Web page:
The NDP wants rent increases capped at 5 per cent. There is no chance that the UCP will agree

Refusing to consider an opposition bill is routine, but failing to address the issue behind it is an entirely different matter.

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The UCP will almost certainly crush an NDP bill that will be introduced in the legislature next Monday.

He calls for rent control, a constant no-no during decades of conservative governments.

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But the UCP needs to think carefully about some form of relief from rent increases that often reach double digits and hundreds of dollars a month.

NDP Leader Rachel Notley calls the proposal “a very modest form of rent oversight.”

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NDP MLA Janis Irwin’s private member’s bill would tie rent increases to the rate of inflation.

A hard five percent cap would take effect if the consumer price index rose.

There would be a four-year sunset clause, after which the limit could be abolished or renewed.

Irwin’s bill has not attracted much attention because it is already doomed to fail.

Refusing to consider an opposition bill is routine, but failing to address the issue behind it is an entirely different matter.

In last week’s budget, the UCP expanded the low-income rental assistance program to support an additional 550 households, bringing the total to 12,700.

That was it. There was nothing for the many employed Albertans hit by big increases, even as they struggle with higher food costs and borrowing rates.

“These guys increased their rent supplement program so that 550 more Albertans could have access to it, which is absolutely ridiculous,” Notley said in an interview.

“It doesn’t even come close to what the pressures are, even based on their own numbers.

“People can’t plan their lives when their rents increase 30 percent in a year,” he added. “These kinds of costs are really devastating.”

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Raquel Notley
Alberta NDP Leader Rachel Notley speaks during a news conference in Calgary on Wednesday, Nov. 15, 2023. Gavin Young/Postmedia Archive

He said the NDP proposal “is not radical madness. Other parts of the country that are growing at half our rate have this type of protection.”

In British Columbia, for example, the rent can only be increased once a year up to a maximum set by the government’s Residential Leasing Office.

This year, rent increases in British Columbia are capped at 3.5 per cent.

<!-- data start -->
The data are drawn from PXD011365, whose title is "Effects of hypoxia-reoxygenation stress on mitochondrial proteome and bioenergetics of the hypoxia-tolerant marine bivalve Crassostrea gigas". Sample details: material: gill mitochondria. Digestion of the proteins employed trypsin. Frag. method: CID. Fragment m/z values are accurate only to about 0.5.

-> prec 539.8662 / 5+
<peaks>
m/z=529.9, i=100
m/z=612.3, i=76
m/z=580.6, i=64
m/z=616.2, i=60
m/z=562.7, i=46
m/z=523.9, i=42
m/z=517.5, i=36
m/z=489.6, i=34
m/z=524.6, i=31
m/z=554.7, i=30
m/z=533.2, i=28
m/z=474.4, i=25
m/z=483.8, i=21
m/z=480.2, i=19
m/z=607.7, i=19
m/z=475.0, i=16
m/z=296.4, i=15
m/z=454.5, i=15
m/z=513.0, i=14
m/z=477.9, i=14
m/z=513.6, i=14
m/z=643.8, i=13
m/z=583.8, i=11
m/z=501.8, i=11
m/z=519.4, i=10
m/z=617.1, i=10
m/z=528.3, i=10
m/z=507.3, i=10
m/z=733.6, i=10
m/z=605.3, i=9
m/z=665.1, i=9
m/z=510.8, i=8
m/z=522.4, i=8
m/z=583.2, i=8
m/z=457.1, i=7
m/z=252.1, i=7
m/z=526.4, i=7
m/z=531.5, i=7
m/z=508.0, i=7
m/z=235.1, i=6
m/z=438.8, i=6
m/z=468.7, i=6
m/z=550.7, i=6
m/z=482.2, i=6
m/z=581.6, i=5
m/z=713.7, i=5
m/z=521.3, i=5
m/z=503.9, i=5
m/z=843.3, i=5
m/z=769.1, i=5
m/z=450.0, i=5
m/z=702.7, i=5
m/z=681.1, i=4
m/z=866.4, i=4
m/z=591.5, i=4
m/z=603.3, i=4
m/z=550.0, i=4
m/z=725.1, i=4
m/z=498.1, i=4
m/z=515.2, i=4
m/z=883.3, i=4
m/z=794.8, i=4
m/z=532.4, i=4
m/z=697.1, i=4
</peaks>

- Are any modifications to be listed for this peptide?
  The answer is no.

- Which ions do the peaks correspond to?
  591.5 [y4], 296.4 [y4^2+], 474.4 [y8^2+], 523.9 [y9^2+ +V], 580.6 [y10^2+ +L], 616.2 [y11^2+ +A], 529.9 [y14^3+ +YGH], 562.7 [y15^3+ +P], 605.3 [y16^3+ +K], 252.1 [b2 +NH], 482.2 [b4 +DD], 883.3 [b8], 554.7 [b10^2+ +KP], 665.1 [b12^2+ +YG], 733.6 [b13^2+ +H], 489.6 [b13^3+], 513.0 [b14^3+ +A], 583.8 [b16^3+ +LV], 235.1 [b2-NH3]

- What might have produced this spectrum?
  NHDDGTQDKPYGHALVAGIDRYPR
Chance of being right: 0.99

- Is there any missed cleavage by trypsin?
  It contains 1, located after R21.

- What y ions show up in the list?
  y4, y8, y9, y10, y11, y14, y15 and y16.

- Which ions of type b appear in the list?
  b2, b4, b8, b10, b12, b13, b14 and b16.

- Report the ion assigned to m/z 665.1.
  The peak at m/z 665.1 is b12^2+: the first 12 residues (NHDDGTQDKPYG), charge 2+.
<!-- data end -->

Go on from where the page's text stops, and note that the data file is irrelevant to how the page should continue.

Thousands of Alberta renters would love to have that kind of certainty.

Notley says the bill leaves plenty of room for exemptions when homeowners face repairs or renovations, or for other valid reasons.

Clearly, inflexible rent control can worsen another serious problem: the housing shortage. That’s the usual argument against rent caps in Alberta.

The alternative to rent control is widespread rent subsidies.

But that is a direct cost to the treasury that Premier Danielle Smith and her government will not contemplate. They are already saying the province faces tough finances and smaller surpluses.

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This is a long-standing problem. I remember how embarrassed former premier Ed Stelmach felt in 2007 when he dismissed as improbable a story about Calgary tenants devastated by $1,000-a-month increases.

But it was true. His administration faced demands for rent relief almost as soon as he took office.

A government committee recommended rent controls. Stelmach and his cabinet decided instead to increase the rent supplements.

He also embarked on a ten-year plan to end homelessness, which made real progress over several years.

In 2014, when rents rose sharply again, then-Premier Jim Prentice rejected even more calls for rent control.

Then, as now, Calgary had one of the lowest vacancy rates and highest rental costs in the country.

Prentice said he put his faith in the market to solve the problem. Today, that argument is weakened by inflation and post-pandemic economic disruption.

Notley said the NDP will try to keep its bill alive for serious debate, but he expects the UCP majority to shut it down very quickly.

This is an uncomfortable topic for a government that does little to help.

Don Braid’s column appears regularly in the Herald

X: @DonBraid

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